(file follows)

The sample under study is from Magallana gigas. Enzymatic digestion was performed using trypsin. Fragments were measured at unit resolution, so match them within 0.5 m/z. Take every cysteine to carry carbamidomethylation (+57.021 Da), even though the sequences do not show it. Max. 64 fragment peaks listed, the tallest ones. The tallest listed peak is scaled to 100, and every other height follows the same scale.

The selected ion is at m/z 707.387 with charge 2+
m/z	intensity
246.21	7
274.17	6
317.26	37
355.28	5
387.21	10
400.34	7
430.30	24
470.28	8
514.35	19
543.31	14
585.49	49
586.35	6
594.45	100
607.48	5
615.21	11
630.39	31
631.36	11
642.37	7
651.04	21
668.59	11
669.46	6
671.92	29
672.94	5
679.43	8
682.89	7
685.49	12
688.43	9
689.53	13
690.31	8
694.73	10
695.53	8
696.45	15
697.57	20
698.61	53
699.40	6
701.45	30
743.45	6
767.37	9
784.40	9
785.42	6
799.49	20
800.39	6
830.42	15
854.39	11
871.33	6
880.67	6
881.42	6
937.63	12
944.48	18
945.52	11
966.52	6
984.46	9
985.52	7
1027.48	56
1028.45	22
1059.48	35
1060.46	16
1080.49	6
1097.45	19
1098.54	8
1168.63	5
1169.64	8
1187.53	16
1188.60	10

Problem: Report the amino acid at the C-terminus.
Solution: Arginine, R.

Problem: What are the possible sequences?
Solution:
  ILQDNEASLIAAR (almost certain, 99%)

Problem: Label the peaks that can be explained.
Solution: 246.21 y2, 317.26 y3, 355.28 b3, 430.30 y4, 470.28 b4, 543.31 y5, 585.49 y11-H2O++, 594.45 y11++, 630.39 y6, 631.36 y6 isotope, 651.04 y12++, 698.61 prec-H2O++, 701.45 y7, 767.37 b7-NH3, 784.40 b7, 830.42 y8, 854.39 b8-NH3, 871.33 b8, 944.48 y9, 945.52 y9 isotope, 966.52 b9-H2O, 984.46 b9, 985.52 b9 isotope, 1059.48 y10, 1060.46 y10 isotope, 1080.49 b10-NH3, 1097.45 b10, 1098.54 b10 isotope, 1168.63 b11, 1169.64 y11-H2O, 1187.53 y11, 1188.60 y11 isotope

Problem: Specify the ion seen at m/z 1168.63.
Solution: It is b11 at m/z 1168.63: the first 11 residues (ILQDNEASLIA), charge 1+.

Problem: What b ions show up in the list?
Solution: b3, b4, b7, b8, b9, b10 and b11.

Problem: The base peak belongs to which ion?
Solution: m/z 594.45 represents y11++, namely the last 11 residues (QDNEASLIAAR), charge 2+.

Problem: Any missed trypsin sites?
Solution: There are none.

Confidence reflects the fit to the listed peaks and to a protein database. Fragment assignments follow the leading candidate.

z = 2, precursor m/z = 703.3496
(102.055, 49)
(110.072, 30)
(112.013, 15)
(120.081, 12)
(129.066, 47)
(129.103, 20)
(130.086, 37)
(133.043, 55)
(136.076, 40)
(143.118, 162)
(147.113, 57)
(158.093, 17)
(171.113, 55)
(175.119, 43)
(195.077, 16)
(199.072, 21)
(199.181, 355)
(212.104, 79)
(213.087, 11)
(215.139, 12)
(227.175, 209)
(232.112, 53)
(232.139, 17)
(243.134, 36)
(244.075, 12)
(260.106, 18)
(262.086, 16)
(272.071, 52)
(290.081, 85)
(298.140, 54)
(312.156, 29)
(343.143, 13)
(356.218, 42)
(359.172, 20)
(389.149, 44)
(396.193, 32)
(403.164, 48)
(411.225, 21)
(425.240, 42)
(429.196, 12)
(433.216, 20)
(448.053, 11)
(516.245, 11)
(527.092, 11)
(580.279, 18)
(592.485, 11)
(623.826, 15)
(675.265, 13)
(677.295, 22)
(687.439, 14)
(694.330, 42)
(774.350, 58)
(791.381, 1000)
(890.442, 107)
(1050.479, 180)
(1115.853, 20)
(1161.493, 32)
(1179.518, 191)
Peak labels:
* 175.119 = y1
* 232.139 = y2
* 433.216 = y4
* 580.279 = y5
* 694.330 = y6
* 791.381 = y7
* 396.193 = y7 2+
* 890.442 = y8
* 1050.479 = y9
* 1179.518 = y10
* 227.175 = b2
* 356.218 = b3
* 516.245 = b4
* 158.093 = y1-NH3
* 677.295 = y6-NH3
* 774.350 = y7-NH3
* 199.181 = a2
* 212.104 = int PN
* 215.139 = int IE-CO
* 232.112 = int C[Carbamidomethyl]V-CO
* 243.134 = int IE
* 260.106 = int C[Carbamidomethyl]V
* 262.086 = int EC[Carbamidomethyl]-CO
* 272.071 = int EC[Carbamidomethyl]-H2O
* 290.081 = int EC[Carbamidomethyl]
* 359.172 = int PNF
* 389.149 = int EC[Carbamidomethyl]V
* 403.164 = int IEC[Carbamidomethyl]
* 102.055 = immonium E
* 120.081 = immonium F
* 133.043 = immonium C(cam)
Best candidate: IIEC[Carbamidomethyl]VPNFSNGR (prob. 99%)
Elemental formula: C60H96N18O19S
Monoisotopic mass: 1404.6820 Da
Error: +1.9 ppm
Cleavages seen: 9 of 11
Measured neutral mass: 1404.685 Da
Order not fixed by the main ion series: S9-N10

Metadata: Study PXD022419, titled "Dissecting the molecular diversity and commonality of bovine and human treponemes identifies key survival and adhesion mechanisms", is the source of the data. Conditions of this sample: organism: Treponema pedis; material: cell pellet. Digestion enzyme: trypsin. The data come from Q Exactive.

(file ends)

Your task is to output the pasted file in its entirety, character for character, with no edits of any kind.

The sample under study is from Magallana gigas. Enzymatic digestion was performed using trypsin. Fragments were measured at unit resolution, so match them within 0.5 m/z. Take every cysteine to carry carbamidomethylation (+57.021 Da), even though the sequences do not show it. Max. 64 fragment peaks listed, the tallest ones. The tallest listed peak is scaled to 100, and every other height follows the same scale.

The selected ion is at m/z 707.387 with charge 2+
m/z	intensity
246.21	7
274.17	6
317.26	37
355.28	5
387.21	10
400.34	7
430.30	24
470.28	8
514.35	19
543.31	14
585.49	49
586.35	6
594.45	100
607.48	5
615.21	11
630.39	31
631.36	11
642.37	7
651.04	21
668.59	11
669.46	6
671.92	29
672.94	5
679.43	8
682.89	7
685.49	12
688.43	9
689.53	13
690.31	8
694.73	10
695.53	8
696.45	15
697.57	20
698.61	53
699.40	6
701.45	30
743.45	6
767.37	9
784.40	9
785.42	6
799.49	20
800.39	6
830.42	15
854.39	11
871.33	6
880.67	6
881.42	6
937.63	12
944.48	18
945.52	11
966.52	6
984.46	9
985.52	7
1027.48	56
1028.45	22
1059.48	35
1060.46	16
1080.49	6
1097.45	19
1098.54	8
1168.63	5
1169.64	8
1187.53	16
1188.60	10

Problem: Report the amino acid at the C-terminus.
Solution: Arginine, R.

Problem: What are the possible sequences?
Solution:
  ILQDNEASLIAAR (almost certain, 99%)

Problem: Label the peaks that can be explained.
Solution: 246.21 y2, 317.26 y3, 355.28 b3, 430.30 y4, 470.28 b4, 543.31 y5, 585.49 y11-H2O++, 594.45 y11++, 630.39 y6, 631.36 y6 isotope, 651.04 y12++, 698.61 prec-H2O++, 701.45 y7, 767.37 b7-NH3, 784.40 b7, 830.42 y8, 854.39 b8-NH3, 871.33 b8, 944.48 y9, 945.52 y9 isotope, 966.52 b9-H2O, 984.46 b9, 985.52 b9 isotope, 1059.48 y10, 1060.46 y10 isotope, 1080.49 b10-NH3, 1097.45 b10, 1098.54 b10 isotope, 1168.63 b11, 1169.64 y11-H2O, 1187.53 y11, 1188.60 y11 isotope

Problem: Specify the ion seen at m/z 1168.63.
Solution: It is b11 at m/z 1168.63: the first 11 residues (ILQDNEASLIA), charge 1+.

Problem: What b ions show up in the list?
Solution: b3, b4, b7, b8, b9, b10 and b11.

Problem: The base peak belongs to which ion?
Solution: m/z 594.45 represents y11++, namely the last 11 residues (QDNEASLIAAR), charge 2+.

Problem: Any missed trypsin sites?
Solution: There are none.

Confidence reflects the fit to the listed peaks and to a protein database. Fragment assignments follow the leading candidate.

z = 2, precursor m/z = 703.3496
(102.055, 49)
(110.072, 30)
(112.013, 15)
(120.081, 12)
(129.066, 47)
(129.103, 20)
(130.086, 37)
(133.043, 55)
(136.076, 40)
(143.118, 162)
(147.113, 57)
(158.093, 17)
(171.113, 55)
(175.119, 43)
(195.077, 16)
(199.072, 21)
(199.181, 355)
(212.104, 79)
(213.087, 11)
(215.139, 12)
(227.175, 209)
(232.112, 53)
(232.139, 17)
(243.134, 36)
(244.075, 12)
(260.106, 18)
(262.086, 16)
(272.071, 52)
(290.081, 85)
(298.140, 54)
(312.156, 29)
(343.143, 13)
(356.218, 42)
(359.172, 20)
(389.149, 44)
(396.193, 32)
(403.164, 48)
(411.225, 21)
(425.240, 42)
(429.196, 12)
(433.216, 20)
(448.053, 11)
(516.245, 11)
(527.092, 11)
(580.279, 18)
(592.485, 11)
(623.826, 15)
(675.265, 13)
(677.295, 22)
(687.439, 14)
(694.330, 42)
(774.350, 58)
(791.381, 1000)
(890.442, 107)
(1050.479, 180)
(1115.853, 20)
(1161.493, 32)
(1179.518, 191)
Peak labels:
* 175.119 = y1
* 232.139 = y2
* 433.216 = y4
* 580.279 = y5
* 694.330 = y6
* 791.381 = y7
* 396.193 = y7 2+
* 890.442 = y8
* 1050.479 = y9
* 1179.518 = y10
* 227.175 = b2
* 356.218 = b3
* 516.245 = b4
* 158.093 = y1-NH3
* 677.295 = y6-NH3
* 774.350 = y7-NH3
* 199.181 = a2
* 212.104 = int PN
* 215.139 = int IE-CO
* 232.112 = int C[Carbamidomethyl]V-CO
* 243.134 = int IE
* 260.106 = int C[Carbamidomethyl]V
* 262.086 = int EC[Carbamidomethyl]-CO
* 272.071 = int EC[Carbamidomethyl]-H2O
* 290.081 = int EC[Carbamidomethyl]
* 359.172 = int PNF
* 389.149 = int EC[Carbamidomethyl]V
* 403.164 = int IEC[Carbamidomethyl]
* 102.055 = immonium E
* 120.081 = immonium F
* 133.043 = immonium C(cam)
Best candidate: IIEC[Carbamidomethyl]VPNFSNGR (prob. 99%)
Elemental formula: C60H96N18O19S
Monoisotopic mass: 1404.6820 Da
Error: +1.9 ppm
Cleavages seen: 9 of 11
Measured neutral mass: 1404.685 Da
Order not fixed by the main ion series: S9-N10

Metadata: Study PXD022419, titled "Dissecting the molecular diversity and commonality of bovine and human treponemes identifies key survival and adhesion mechanisms", is the source of the data. Conditions of this sample: organism: Treponema pedis; material: cell pellet. Digestion enzyme: trypsin. The data come from Q Exactive.